Land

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I’m thinking about selling my land. There are a few reasons why I’d like to dump it, and a few why I don’t. One of the big reasons is that I have doubts about ever building a house out there, or living there. The conditions are so harsh, and it’s such a long way to even a small hick town, that I would quickly go nuts. I also don’t know that I have it in me to build a house. I’m pushing 40, and I remember when I was 21, I barely had it in me to do roofing. I couldn’t imagine framing a house by myself, unless I had a lot of help, and help costs money, and by the time it averages out, I might as well pay $900,000 for a condo in Santa Monica.

There is a part of me that likes the idea of having the land. It would be nice to build a vacation house there. Of course, I could have bought a waterfront timeshare in Hawaii for the same amount of money. It’s less of a pain in the ass to get to Maui, the amenities and view are just slightly better, and I don’t have to dig my own sewer by hand or worry that meth-heads are going to strip the wiring out of my walls in the 51 weeks a year I’m not there. Or if I had the payment instead of putting it to my mortgage, I could have taken one really kick-ass vacation a year to a different place each time.

One big thing that also motivates me is that prior to this year, my annual property tax averaged about $7. This year, my property tax was $440. Why? Nobody can tell me. The county re-evaluated the land, and I guess my land is now worth two and a half million dollars. In reality, I think if I found a buyer, I could probably get about twice what I paid for the land, and that would be a decent chunk of change I could apply toward a down payment on a house. And getting a house would be the best investment, because I use it every day, and despite the urban legends and common misconceptions, there is absolutely no tax advantage to owning raw land without a residence or business on it.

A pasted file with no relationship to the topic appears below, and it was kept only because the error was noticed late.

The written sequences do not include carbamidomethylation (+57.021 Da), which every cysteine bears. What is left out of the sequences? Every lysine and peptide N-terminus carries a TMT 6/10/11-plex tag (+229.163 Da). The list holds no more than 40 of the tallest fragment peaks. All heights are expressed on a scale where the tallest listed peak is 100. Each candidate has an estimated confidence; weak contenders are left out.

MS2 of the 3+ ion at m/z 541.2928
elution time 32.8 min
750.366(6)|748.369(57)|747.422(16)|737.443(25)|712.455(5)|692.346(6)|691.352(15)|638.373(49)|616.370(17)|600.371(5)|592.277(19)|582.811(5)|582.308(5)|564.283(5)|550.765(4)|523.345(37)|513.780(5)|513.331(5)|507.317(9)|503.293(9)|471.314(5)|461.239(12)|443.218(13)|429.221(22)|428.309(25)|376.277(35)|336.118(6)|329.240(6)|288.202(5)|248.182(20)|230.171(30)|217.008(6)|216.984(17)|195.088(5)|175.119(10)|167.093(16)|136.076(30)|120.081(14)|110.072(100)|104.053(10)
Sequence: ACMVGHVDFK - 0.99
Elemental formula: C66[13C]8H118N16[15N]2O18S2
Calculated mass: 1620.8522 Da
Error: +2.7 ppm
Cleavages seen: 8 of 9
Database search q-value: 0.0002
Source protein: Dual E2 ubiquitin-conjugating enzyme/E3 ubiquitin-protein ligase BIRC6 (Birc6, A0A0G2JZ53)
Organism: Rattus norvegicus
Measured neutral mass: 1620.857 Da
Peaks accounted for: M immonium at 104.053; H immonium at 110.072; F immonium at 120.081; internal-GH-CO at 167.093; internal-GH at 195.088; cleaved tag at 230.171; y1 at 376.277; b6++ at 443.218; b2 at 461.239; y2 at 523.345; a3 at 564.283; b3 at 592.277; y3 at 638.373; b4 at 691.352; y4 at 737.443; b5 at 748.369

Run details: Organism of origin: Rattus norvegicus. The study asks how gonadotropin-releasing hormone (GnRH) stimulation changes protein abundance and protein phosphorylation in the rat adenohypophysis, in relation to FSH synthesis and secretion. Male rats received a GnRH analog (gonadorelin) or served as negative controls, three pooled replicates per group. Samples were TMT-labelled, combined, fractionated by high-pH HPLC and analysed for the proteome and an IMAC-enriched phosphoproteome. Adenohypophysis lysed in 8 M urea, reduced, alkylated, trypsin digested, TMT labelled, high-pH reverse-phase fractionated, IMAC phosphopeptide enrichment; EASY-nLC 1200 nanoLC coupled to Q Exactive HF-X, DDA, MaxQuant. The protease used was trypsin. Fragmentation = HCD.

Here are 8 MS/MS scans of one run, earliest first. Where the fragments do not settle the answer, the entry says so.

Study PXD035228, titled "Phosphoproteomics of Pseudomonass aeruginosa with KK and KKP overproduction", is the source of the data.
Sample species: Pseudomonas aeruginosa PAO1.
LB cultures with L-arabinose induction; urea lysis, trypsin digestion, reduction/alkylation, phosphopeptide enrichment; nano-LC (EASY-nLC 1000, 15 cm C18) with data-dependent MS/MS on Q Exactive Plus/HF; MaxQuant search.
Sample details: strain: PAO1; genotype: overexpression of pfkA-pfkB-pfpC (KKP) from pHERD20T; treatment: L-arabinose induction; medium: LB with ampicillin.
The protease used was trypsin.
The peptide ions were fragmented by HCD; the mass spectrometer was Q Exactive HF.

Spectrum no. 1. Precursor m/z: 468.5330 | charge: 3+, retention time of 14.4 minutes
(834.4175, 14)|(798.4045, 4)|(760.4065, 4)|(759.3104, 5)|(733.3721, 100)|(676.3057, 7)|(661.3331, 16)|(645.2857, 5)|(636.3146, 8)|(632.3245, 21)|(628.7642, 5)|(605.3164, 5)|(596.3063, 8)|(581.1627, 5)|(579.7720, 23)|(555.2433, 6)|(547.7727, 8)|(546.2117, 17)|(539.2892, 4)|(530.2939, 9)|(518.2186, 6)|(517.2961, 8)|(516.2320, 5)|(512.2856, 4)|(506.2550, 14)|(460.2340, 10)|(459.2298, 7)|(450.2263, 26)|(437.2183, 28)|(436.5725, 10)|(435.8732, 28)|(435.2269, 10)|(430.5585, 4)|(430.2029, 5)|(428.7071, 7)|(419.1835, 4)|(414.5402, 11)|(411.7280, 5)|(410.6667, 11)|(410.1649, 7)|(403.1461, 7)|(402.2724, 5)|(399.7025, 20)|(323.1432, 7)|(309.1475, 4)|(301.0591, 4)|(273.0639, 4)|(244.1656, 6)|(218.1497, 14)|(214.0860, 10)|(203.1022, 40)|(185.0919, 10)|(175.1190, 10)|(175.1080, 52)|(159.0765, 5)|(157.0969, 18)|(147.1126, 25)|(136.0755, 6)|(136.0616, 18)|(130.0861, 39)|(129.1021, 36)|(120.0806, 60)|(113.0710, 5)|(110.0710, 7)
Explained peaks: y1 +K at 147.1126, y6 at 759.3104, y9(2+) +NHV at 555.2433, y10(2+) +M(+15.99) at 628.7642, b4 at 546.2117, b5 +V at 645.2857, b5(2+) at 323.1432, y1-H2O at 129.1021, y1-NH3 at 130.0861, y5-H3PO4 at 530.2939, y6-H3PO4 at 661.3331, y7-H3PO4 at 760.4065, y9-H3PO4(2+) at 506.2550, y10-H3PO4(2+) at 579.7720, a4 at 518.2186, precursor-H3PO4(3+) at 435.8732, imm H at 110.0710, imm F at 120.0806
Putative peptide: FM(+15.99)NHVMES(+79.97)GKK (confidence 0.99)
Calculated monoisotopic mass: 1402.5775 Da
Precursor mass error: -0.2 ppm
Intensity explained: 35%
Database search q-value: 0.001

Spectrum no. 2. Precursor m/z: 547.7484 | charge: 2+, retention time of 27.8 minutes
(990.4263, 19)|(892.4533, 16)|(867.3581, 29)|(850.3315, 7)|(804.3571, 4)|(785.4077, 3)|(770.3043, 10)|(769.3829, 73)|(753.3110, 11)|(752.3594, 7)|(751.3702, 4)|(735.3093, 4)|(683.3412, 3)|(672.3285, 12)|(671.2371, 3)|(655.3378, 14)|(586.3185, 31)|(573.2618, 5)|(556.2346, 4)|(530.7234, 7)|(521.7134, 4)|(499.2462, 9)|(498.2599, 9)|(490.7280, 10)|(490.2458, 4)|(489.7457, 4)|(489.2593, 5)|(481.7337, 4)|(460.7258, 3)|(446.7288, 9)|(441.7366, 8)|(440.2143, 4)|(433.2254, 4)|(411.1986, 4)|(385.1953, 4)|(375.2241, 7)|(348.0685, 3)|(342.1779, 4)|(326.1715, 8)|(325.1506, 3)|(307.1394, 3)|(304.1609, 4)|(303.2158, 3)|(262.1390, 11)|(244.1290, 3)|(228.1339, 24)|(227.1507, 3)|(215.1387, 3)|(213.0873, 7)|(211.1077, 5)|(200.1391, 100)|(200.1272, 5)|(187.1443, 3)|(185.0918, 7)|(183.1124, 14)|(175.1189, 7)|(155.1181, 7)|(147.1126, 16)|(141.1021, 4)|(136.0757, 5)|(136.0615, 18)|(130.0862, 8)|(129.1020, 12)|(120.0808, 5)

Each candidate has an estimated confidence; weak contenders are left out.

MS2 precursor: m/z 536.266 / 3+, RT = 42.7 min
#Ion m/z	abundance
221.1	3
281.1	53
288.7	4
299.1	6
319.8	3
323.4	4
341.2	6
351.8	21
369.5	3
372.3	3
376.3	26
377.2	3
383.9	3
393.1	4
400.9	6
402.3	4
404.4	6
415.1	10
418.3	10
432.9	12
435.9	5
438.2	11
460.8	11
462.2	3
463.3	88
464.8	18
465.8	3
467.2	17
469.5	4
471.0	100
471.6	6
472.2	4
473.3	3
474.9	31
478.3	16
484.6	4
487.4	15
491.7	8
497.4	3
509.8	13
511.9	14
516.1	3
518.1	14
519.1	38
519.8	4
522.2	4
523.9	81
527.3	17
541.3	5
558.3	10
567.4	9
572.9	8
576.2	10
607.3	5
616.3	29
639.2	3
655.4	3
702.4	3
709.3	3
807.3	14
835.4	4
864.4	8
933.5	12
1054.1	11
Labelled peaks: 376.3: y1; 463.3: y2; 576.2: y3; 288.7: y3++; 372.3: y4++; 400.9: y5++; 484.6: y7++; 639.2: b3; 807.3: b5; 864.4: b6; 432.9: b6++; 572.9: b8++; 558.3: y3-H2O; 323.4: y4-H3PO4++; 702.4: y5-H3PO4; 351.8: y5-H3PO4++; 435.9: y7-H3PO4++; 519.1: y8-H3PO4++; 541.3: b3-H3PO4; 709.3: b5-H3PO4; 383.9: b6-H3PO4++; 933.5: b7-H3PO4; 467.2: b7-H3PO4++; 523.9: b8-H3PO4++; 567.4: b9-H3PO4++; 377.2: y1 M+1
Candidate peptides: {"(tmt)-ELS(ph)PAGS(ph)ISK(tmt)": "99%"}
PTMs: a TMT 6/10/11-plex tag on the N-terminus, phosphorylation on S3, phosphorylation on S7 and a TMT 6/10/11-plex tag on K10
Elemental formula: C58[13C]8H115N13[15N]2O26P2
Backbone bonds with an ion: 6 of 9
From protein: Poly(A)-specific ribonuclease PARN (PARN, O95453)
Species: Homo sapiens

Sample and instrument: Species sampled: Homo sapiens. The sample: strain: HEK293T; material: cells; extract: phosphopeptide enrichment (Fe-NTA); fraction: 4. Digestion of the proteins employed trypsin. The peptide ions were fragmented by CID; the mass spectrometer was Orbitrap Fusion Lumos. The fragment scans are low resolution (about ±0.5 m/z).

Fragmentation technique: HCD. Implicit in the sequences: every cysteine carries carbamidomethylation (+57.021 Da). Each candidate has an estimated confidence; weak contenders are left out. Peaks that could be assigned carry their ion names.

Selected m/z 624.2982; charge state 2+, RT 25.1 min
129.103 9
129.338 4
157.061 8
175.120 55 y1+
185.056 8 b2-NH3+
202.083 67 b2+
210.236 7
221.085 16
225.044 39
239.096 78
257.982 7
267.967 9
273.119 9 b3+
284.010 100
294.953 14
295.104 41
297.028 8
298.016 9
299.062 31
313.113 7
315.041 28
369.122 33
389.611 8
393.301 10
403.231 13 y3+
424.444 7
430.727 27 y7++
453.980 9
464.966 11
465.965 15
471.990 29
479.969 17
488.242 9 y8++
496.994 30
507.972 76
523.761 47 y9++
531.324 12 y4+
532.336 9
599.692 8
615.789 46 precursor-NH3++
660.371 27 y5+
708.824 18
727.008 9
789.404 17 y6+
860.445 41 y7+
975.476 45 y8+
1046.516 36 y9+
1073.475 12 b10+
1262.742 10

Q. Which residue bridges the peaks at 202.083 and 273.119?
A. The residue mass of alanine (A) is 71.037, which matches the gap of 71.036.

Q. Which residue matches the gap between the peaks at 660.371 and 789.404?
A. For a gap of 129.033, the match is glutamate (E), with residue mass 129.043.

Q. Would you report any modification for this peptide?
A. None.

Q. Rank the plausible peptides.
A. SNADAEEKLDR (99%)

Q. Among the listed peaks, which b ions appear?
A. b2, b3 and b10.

So who knows. But if you’re gung-ho about owning 40 acres in the Sangre de Cristo mountains and you’ve got cash burning a hole in your pocket, ignore everything bad I said above, and drop me a line.

I can’t believe it’s been so long since I bought that land. It all started on a birthday trip to Vegas, in one of the Elvis suites in the Stardust (which is now a smoking hole in the ground.) No, I didn’t win the land in a poker game; I was researching some way to blow my annual bonus, and got the ball rolling on that purchase. It was six years ago, although 2002 seems like last year. I had one of those “holy shit where has time gone” moments as I tore through all of the old journal entries. I tried not to stop and read too much, but I still think now and again, I should scrape everything into a lulu book, so I can read it not at the computer. I also think I should make a list of my favorite journal entries and put them in that right side bar.

But first, I have other work to do…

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Dental torture #9343

The dental visit yesterday was pure medieval torture. To be fair, the new dentist was very careful, and did good work. But I got two teeth ground down for crowns, and temps slapped on there until next week. The grinding part is brutal, but the temp crowns are the bad part. They’re roughly like the dental work you’d get if you went to a dentist in Cuba or North Korea: very rough, not perfectly shaped, and not permanently glued in. They actually look like they’re tacked in with a giant clump of silicone gasket sealer from a car parts store, the stuff you use to tack on a valve cover gasket. And I now live in fear that anything I eat will snap loose one of these things. It’s going to be a long week, a long week filled with many slimfast lunches and dinners.